Erika Herrera SP'12
I’m from Los Angeles and I am a studio art major with a focus in photography. I would have to say my favorite artist is Man Ray. I fell in love with his work after an artist presentation for digital photography and took interest in a lot of his work.
This year I worked as assistant to the preparator in The Phillips Museum of Art and have been involved in hanging the various exhibitions shown this year. One of my favorite exhibitions has been Colors of Greece – The Art and Archaeology of Georg von Peschke. Peschke is an artist I had never heard of and I found his work truly amazing.
The most challenging aspect of this job has been the amount of work that goes into getting a show ready. I really enjoy working with the museum staff because of everyone’s energy. It has been very hard balancing the museum and school work, and I am very fortunate to have worked with wonderful people.
After graduation I will be returning to The Phillips Museum to work as next year’s Mellon Post Baccalaureate Fellow. I am very excited to spend another year around the museum doing something I enjoy. Once the year is over I am considering pursuing an MFA in photography, but things can always change.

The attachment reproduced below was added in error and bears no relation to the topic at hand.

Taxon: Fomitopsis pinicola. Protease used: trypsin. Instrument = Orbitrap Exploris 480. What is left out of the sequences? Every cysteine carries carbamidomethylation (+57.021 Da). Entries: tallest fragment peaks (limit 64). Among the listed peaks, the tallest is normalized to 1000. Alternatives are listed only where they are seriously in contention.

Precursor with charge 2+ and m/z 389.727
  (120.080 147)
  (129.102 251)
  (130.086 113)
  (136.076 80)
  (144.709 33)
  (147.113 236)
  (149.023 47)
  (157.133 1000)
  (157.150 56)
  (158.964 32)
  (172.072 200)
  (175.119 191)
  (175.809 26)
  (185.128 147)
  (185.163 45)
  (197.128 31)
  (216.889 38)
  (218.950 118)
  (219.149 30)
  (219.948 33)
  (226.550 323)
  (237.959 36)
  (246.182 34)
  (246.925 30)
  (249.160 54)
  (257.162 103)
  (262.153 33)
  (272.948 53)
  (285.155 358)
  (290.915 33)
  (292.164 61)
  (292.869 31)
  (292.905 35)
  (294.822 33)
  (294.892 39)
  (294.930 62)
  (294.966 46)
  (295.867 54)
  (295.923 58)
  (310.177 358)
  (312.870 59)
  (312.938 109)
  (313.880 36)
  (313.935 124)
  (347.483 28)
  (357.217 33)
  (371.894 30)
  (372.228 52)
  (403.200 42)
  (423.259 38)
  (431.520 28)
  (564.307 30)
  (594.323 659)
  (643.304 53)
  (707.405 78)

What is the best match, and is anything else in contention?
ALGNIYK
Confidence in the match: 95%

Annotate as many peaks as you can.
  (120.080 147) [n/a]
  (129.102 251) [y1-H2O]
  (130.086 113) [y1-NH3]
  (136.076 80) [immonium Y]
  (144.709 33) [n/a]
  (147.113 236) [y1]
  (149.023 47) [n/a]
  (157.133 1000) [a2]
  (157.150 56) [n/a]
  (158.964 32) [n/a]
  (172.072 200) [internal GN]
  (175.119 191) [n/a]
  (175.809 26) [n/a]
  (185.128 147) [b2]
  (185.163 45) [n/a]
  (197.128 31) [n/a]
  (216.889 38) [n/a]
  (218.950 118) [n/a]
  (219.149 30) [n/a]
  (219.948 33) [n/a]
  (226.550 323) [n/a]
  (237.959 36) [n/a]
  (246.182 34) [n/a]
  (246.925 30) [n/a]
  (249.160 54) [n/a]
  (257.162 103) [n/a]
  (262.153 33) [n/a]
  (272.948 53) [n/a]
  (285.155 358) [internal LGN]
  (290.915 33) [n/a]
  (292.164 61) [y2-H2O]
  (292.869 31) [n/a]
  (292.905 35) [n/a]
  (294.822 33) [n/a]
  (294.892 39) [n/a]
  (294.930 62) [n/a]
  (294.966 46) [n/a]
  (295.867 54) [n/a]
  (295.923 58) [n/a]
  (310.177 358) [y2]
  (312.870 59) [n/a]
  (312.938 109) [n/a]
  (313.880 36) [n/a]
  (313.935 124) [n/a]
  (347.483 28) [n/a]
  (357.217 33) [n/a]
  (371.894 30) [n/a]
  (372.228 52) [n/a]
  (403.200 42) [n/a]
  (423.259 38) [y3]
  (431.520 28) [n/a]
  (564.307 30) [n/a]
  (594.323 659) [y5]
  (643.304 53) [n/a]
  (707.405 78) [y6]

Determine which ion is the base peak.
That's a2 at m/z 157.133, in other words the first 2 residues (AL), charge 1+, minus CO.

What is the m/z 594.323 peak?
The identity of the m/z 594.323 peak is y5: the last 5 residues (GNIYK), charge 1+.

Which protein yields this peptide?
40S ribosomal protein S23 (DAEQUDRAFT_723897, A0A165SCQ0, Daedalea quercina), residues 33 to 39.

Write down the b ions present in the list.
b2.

Today’s Guest Blogger is Rob Hasller an F&M American Studies and Art History major ’12 who is part of the Museum Mysteries Seminar Course:
World Wart II souvenir flag or "hinomaru yosegaki", Japan, 1941-45, ink on silk
On November 1, 1945, an American soldier named Earl (last name unknown) sent two letters from his post in Manila Bay, the Philippines, to family members in Florida. Earl, stationed at Manila Bay in the Philippines and hoping to return to America to vote in his first election, enclosed this Japanese flag as a souvenir of the American enemy. The flag, known as a hinomaru yosegaki (“to write sideways around the red sun”), was a talisman given to a Japanese soldier bearing signatures and the wishes of good fortune of family and friends. The characters, written on the silk flag with brush and ink, usually flowed outward in a rayed pattern. In this example, crowded with well-wishes, the messages overlap the sun.
As American soldiers carried photographs of their family and loved ones, Japanese soldiers carried their hinomaru yosegaki as reminders to return home safely from the battlefield. Nothing further is known of the fallen Japanese soldier who carried this flag.
-Rob Hassler ’12-
Student researchers are exploring some of the mysteries behind museum objects to reveal hidden histories. Objects from the Museum Mysteries seminar course will be on view in The Nissley Gallery at The Phillips Museum through May 11, 2012.